In 2007, Toronto put together a Climate Change and Clear Air Action Plan committed to cutting back by 20 per cent locally-generated smog-causing pollutants from 2004 levels with a deadline of 2012. The city is also peppered by a slew of additional air quality initiatives, including an idling control by-law, cycling promotion initiatives, and participation in the Greater Toronto Area Clean Air Council.

The Ontario environment and health ministries estimate that ground-level ozone costs the province several billion dollars in human health impacts and an additional $200 million in agricultural crop damages each year.

The continued presence of tropospheric ozone is largely due to it being a secondary pollutant, making its atmospheric levels difficult to predict and control.

“Ozone doesn’t come out of a tailpipe, it gets formed in the atmosphere from other pollutants that we emit. It’s not as easy to control as other things because it’s not a one-to-one relationship. So you can’t just stop driving and everything goes away,” says Murphy.

The study also reaffirmed a previously established correlation between smog days and high temperatures. “The number of days where the temperature is above 30 degrees Celsius is strongly correlated to smog days,” says Murphy.

Toronto is not alone in the battle with smog. The study points to long-term monitoring data in Japan and Taiwan that report steadily increasing ozone levels despite the implementation of clean-air efforts.

Does this mean the battle with smog is in vain? “Absolutely not,” says Murphy, “It is good to reduce the precursors of smog, but you can’t expect it to drop down immediately.”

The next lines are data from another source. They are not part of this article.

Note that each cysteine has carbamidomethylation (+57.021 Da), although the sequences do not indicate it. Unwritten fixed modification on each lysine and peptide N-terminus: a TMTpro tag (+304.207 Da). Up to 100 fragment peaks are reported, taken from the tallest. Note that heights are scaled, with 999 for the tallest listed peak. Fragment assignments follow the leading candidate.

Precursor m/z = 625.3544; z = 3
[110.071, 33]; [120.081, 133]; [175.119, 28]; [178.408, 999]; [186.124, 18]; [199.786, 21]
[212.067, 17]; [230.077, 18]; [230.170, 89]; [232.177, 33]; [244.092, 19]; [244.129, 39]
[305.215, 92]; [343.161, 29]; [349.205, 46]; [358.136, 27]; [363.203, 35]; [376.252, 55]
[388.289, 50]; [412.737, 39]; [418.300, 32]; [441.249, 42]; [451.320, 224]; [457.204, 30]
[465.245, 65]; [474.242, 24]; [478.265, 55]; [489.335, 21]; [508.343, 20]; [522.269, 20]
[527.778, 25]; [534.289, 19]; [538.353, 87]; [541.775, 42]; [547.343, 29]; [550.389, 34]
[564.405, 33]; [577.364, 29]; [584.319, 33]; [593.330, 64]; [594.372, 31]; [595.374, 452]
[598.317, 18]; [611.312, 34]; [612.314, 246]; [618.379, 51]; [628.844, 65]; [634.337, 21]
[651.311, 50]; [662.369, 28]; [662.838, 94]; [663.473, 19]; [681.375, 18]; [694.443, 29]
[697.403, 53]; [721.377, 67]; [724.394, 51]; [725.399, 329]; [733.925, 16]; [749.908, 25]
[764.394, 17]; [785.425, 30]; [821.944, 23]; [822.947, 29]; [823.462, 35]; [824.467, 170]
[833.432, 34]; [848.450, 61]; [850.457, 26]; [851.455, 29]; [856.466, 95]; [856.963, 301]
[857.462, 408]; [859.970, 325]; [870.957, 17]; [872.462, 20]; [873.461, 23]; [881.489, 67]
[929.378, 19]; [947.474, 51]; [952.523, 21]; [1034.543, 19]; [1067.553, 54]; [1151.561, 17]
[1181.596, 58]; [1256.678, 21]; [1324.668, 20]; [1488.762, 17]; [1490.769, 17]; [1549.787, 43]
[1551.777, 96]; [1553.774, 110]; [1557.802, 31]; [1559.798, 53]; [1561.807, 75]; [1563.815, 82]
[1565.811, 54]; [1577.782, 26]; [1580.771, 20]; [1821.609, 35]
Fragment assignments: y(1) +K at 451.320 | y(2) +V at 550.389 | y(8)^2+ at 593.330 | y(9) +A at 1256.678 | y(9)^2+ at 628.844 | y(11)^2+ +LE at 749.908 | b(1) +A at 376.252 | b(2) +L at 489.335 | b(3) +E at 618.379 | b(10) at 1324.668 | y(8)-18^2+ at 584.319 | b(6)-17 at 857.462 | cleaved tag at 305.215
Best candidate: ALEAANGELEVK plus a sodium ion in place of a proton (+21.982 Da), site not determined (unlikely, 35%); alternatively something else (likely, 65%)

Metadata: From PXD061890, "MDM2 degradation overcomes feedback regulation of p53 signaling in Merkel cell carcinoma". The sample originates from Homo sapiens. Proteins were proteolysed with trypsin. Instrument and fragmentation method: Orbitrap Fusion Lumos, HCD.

Wanted: Interns for war crimes court

Students eagerly filed into the solarium room at the law faculty last Thursday to hear from Sidney Thompson, an associate legal officer in the Special Court for Sierra Leone that is presently trying former Liberian president Charles Taylor for war crimes.

Thompson is one of the five lawyers in the Taylor case chamber and who, among other duties, is in charge of drafting legal documents and ensuring just trial proceedings. Although she could not talk about confidential elements of the trial, Thompson discussed previous SCSL cases, including those dealing with rebel groups such as the Revolutionary United Front and the Armed Forces Revolutionary Council.

The Special Court was created as a bilateral agreement between Sierra Leone and the UN to try war criminals for crimes against humanity during the Sierra Leone Civil War, which was fought from 1996 to 2002.

This July, the SCSL became the first international court to sentence militia leaders for using child soldiers.

Thompson, described with nuance some of the most brutal and violent crimes she had ever come across, refraining from giving grisly details about her cases. Some experts estimate up to 100,000 people died during the civil war, with thousands more affected by acts of violence, including sexual violence.

Thompson emphasized the importance of maintaining a connection between the Court and the people of Sierra Leone. “The SCSL was designed to remain in situ, and facilitating access to the civilians is the one of the main responsibilities of the tribunal,” she said.

“[They’re] very dedicated,” Thompson added, describing the tribunal’s outreach programs. “[They’re] managing radio talks, one-on-one sessions, field trips with local school groups and having them walk through court grounds so children as young as nine or 10 can understand what’s going on and such.”

Thompson spoke of international criminal law as an expanding area of practice, and encouraged students to follow the ongoing Charles Taylor case, which is being broadcasted online.

She also urged pursuing an internship with the SCSL.

“We need you. There is so much evidence, so much work that we rely a lot on our interns,” Thompson said. She should know: she started out as an intern in 2005.

For more information on the Special Court of Sierra Leone, visit http://www.sc-sl.org or contact Sidney Thompson at thompsons@un.org.